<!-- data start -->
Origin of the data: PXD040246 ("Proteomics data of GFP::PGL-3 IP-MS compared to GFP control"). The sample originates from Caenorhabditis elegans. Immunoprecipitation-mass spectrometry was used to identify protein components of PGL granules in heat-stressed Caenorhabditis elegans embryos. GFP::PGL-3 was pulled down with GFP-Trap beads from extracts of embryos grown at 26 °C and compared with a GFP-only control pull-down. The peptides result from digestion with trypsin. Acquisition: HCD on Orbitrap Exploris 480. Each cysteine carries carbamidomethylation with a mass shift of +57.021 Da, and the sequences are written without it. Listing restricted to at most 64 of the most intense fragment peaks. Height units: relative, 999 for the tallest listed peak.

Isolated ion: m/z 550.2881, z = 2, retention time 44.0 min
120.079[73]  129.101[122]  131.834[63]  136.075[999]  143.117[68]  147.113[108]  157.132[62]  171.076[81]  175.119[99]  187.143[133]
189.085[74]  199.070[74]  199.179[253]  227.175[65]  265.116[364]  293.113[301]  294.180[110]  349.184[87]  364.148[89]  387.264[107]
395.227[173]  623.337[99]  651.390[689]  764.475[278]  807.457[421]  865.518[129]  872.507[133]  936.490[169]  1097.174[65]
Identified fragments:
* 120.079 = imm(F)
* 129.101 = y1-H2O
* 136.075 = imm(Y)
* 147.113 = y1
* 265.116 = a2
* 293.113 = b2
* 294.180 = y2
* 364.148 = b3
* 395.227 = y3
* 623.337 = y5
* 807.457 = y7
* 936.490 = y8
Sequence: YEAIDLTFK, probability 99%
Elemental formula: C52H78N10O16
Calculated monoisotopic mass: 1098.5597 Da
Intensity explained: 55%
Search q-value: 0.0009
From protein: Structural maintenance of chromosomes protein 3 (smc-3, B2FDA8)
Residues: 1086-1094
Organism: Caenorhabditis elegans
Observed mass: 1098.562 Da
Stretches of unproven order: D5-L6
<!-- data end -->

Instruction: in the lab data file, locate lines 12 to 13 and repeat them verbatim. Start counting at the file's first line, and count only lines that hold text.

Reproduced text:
* 293.113 = b2
* 294.180 = y2